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Cyber Security

Guarding your personal information

According to the Australian Competition and Consumer Commission’s (ACCC) Scamwatch website, almost $200,000,000 has been lost to scams over the first half of 2023 in Australia alone — sadly, this amount is predicted to increase each year.

At RSPCA Pet Insurance, we take your privacy seriously and work hard to make sure your personal information is secure. But no matter what safeguards we have in place, awareness will always be the best weapon against the rising threat of scams.

Sniffing out the threat

Have you been contacted by someone you don’t know? Have you been offered an amazing deal, or asked to perform a seemingly simple task by a stranger? Be cautious, it could be a scam.

Scams can be disguised as an offer of easy money, a fantastic bargain, exclusive knowledge or even a rare breed of dog or cat for a discounted price, but they are all designed to trick you out of your hard-earned money or steal your personal information.

Once obtained, scammers can use your identity to commit fraudulent activities such as using your credit card or opening a bank account, or even committing crime.

Most scams fall into the following categories:

  • Buying or selling scams trick potential victims into handing over your money for fake products or services, usually through fake websites that look like the real thing, or by sending you authentic-looking invoices for things you’ve never ordered. For prospective pet-parents, scams around dogs and cats are becoming increasingly common, with scammers posing as a breeder of purebred dogs or cats and offering to sell you a pet at a reduced price.
  • Dating and romance scams are designed to trick people looking for new romantic partners by creating fake profiles to lure potential victims, then use emotional triggers to convince them to provide money, gifts, or their personal details.
  • Charity scams impersonate genuine charities, asking for donations that are linked to natural disasters or other major events such as the 2018/2019 bushfires or the heavy NSW flooding of 2022.
  • Investment scams offer potential victims an easy way to make money through fake opportunities such as a property or business deal with a guaranteed high-return, or gambling systems that “can’t miss”.
  • Jobs and employment scams are designed to trick you into paying for exclusive training or guaranteed access to a dream role that bypasses your need to have the necessary qualifications or experience.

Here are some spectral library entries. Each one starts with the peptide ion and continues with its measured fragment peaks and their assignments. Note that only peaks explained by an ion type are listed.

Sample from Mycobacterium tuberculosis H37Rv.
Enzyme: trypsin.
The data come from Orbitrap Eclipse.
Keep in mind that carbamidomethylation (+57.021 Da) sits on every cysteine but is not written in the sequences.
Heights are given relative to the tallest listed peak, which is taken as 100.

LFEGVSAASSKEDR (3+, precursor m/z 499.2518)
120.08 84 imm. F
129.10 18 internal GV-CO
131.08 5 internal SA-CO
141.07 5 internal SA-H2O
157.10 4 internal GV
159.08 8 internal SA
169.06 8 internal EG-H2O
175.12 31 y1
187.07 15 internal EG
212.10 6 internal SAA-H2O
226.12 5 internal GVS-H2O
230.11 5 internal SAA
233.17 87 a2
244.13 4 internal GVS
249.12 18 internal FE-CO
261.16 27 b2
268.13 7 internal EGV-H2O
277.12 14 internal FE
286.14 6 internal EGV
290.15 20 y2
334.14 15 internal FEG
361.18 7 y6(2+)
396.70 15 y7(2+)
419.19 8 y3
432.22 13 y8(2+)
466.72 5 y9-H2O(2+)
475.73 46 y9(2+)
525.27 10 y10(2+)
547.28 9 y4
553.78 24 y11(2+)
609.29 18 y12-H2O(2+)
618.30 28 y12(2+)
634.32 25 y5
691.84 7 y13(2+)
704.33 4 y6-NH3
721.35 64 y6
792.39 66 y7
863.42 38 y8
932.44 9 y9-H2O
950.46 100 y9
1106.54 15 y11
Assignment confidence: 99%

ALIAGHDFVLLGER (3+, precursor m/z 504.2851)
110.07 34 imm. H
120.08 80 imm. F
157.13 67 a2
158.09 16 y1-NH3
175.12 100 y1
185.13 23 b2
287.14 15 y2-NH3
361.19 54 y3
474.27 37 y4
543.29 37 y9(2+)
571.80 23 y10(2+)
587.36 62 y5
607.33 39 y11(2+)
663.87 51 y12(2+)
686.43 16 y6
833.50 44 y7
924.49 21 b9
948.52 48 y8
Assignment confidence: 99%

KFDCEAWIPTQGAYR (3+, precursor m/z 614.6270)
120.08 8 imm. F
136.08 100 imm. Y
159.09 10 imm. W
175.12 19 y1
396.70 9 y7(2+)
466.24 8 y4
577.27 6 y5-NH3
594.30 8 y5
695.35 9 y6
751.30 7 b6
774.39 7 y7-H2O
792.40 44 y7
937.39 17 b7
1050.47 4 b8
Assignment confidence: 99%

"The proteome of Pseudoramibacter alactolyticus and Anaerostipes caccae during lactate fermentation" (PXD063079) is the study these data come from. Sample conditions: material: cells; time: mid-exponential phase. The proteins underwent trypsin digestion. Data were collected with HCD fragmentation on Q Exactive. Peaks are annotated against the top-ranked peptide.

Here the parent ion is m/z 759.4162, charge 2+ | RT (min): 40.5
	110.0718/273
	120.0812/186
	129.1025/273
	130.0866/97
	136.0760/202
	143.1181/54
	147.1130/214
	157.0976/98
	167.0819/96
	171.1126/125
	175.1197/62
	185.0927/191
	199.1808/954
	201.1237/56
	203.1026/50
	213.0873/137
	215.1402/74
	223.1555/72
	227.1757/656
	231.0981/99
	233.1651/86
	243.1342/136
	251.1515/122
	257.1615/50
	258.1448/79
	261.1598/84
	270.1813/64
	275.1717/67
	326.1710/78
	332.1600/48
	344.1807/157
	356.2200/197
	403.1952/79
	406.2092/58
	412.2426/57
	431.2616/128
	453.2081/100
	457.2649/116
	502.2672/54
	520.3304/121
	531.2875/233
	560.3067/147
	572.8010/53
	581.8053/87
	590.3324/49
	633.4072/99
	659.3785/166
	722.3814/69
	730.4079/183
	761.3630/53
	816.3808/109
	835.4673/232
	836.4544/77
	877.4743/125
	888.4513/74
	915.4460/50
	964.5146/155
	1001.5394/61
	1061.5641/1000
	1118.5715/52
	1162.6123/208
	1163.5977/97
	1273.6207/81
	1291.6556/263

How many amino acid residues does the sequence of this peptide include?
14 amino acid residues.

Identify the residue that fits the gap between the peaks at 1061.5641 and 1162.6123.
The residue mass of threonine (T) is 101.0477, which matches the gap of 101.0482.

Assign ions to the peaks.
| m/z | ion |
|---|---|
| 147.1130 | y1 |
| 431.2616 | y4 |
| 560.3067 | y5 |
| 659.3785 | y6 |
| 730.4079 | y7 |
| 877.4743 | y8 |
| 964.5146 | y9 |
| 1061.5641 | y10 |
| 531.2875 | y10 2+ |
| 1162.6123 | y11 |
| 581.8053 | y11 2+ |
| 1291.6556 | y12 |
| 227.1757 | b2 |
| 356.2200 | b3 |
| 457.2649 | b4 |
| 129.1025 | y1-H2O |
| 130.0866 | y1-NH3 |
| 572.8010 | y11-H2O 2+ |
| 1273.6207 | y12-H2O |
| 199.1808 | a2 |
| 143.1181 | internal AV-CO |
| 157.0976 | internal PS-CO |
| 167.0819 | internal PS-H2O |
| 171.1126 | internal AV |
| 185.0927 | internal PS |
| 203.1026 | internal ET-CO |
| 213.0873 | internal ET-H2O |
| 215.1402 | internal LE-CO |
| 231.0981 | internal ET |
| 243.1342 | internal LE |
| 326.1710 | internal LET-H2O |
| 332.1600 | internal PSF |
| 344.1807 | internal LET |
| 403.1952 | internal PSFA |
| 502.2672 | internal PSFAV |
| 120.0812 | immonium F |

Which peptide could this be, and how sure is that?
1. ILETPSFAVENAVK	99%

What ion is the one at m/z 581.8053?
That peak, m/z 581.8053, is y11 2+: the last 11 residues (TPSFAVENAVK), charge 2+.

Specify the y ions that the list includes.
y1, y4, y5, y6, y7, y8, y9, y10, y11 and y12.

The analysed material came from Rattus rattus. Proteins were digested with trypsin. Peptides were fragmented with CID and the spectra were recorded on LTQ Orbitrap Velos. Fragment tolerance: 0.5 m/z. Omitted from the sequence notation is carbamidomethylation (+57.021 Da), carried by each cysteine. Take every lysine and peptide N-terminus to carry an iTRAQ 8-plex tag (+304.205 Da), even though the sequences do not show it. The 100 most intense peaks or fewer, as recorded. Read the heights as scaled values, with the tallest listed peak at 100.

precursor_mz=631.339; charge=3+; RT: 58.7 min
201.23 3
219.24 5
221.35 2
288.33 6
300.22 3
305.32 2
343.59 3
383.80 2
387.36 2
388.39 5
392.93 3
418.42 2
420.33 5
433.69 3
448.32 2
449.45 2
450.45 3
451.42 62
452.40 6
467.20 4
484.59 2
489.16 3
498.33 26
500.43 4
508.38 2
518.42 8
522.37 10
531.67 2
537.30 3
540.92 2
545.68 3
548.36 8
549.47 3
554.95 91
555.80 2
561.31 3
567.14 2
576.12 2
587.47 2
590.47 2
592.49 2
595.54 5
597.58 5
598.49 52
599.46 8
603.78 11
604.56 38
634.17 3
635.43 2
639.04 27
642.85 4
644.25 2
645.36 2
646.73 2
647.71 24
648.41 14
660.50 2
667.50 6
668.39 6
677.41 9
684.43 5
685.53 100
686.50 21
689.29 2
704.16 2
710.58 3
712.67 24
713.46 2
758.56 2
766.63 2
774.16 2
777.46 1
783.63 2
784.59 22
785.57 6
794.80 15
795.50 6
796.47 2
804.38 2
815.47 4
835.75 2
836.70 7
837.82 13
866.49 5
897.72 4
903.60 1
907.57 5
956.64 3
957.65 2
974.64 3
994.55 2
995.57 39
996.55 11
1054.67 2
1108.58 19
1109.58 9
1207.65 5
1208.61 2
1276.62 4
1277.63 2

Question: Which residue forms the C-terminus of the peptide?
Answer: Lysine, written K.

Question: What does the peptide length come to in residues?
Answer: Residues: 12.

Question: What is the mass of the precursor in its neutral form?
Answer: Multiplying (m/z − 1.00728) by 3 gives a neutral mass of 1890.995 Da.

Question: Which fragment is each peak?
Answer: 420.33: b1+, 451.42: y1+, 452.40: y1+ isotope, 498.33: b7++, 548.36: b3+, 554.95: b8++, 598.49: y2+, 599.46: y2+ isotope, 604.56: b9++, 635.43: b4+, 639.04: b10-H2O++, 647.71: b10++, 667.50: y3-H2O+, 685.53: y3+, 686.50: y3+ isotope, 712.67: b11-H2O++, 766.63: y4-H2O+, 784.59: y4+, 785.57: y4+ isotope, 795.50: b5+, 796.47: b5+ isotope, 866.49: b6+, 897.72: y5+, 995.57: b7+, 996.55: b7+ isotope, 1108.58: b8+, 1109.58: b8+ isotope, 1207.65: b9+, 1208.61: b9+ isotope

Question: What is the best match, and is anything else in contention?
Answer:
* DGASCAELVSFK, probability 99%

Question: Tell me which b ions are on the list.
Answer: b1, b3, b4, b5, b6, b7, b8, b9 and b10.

• Threats and extortion scams often occur when scammers pretend to be from the police or government, threatening to release sensitive information about you, imprison you, or even threaten your life if you don’t hand over money or your personal information.
  • Unexpected money scams use seemingly legitimate offers of money, such as an inheritance from a distant relative or a request from a stranger who wants to move a large windfall out of their country to avoid high taxation, but require potential victims to hand over their personal information or pay a fee to release the funds.
  • Remote access scams convince potential victims to hand over control of their computer or other device to fix a problem, with scammers often pretending to be from your electricity or gas company, or internet or phone provider.
  • Unexpected win scams trick you into handing over money or your personal information to receive a prize from a lottery or competition that you have never entered.

Scams can find their way to you via email, SMS or instant messaging, on a dating website or social media platform like Facebook or TikTok, video calls such as Skype or FaceTime, online surveys, or even a USB drive posted to your address.

Cyber Security Frequently Asked Questions

  • When it comes to your online safety, always follow these hints and tips:

    • Never share your PIN, security codes or passwords with anyone.
    • Never write your password down and leave it where someone else might find it, such as your computer or on the fridge.
    • Never click on any links in unsolicited emails or text messages. Known as phishing, clicking on these links can give scammers access to your electronic device, allowing them to steal personal information such as your passwords, bank details and credit card numbers. These links often look legitimate, but take you to a fraudulent website.
    • At any time, be aware that the accounts of your friends or other contacts could be compromised and controlled by a third party. Before clicking on any link, no matter who it’s from, always move your mouse over the link to see where the link will take you to. If anything looks suspicious, confirm with the sender by contacting them through a different channel of communication.
    • Never reply to an email or text message that asks for your personal information. Verify any request with the sender by contacting them directly through a different communication channel.